Posted By Teresa Carlson, Vice President, Microsoft Federal
(Cross-posted from the Microsoft FutureFed blog)
The dialogue continued in DC today at the O’Reilly Gov 2.0 Summit. From the IT infrastructure to the cloud, interoperability was a common theme, deemed critical by industry and government leaders, on par with reliability and security. In fact, Tim O’Reilly said today, “I’m a big believer in interop and want to see a world where cloud services are interoperable.”
I’m glad this topic bubbled to the top of the Summit today, because interop was the focus of a panel discussion led by Microsoft’s Federal Civilian CTO Susie Adams. Susie was joined by Susan Heystee, VP and General Manager of Global Strategic Alliances at Novell, and Bryan Kirschner, VP for Corporate Strategies at Greenberg Quinlan Rosner. In their “Getting to Gov 2.0” session, they explored how to enable interoperability in government IT and how an open platform with appropriate security, identity, and scalability fosters Government 2.0.
Susie Adams understands the challenges of getting to Gov 2.0 more than most. She’s in the trenches with our U.S. Federal IT pros every day. She explained how quickly evolving technologies can be a challenge for government purchasing decisions, decisions that are often 10 years out. Since technology evolves quickly in only five years, interoperability will help governments derive more value from their IT procurement, giving them flexibility and opportunities to benefit from the latest innovations.
Susan Heystee of Novell took us through what she described as a “controversial” and “landmark” interoperability alliance with Microsoft. She said that they took two companies that were fierce competitors, but as a result of customer realities and demands over mixed IT, they got creative with their technology and business agreements, and have been building bridges between our technologies and our intellectual property. As a result, together we share more than 350 customers, and are jointly developing innovative interoperable solutions for advanced virtualization, systems management, identity/federation and rich media. This allows governments to get more value from their technology, old and new.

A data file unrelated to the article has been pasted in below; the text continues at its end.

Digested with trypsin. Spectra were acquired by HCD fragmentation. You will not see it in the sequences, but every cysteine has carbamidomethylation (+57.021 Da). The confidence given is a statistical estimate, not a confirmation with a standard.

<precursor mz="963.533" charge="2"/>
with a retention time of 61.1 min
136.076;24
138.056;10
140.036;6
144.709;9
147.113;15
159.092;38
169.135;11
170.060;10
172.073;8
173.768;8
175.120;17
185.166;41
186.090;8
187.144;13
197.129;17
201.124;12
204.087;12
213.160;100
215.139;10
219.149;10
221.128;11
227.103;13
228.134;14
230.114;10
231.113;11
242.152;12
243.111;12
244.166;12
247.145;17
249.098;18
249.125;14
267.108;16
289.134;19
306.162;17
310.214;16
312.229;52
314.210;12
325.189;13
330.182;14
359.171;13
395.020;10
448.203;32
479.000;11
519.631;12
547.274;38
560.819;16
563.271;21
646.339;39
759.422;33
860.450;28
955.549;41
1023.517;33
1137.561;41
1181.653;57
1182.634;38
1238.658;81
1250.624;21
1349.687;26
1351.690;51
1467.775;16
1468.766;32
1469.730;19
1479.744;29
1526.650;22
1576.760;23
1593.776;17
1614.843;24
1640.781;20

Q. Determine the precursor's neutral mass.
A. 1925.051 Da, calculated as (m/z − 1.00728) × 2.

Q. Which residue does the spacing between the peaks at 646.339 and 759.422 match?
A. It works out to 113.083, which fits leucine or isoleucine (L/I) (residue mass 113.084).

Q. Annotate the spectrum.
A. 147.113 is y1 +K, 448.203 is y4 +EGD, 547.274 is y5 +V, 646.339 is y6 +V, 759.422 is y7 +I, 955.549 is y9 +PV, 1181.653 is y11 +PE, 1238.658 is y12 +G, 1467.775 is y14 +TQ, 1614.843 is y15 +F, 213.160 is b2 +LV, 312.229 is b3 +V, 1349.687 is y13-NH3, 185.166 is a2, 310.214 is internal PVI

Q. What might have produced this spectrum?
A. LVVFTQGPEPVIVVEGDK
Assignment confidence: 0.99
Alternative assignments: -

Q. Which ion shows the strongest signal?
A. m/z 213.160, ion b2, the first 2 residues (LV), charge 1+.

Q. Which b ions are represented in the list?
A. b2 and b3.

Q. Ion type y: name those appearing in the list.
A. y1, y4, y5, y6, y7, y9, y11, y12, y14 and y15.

Bryan reminded us all to take a step back and look at the human connection. Technology can help governments be more efficient and citizens more productive. But more importantly, he said, there is much productivity to be gained by broadening civic participation. He likened this to the idea to the Victory gardens of World War II, at time when many families grew their own gardens. This created early controversy then over fear that citizen gardens could destroy the commercial food industry.
With a sense of urgency, Bryan challenged governments and the IT industry to match that level of innovation in the Victory gardens and apply it to Gov 2.0 issues today. Susie and Susan said that Microsoft and Novell, respectively, are up for the challenge.
Here’s just a few snippets from their discussion...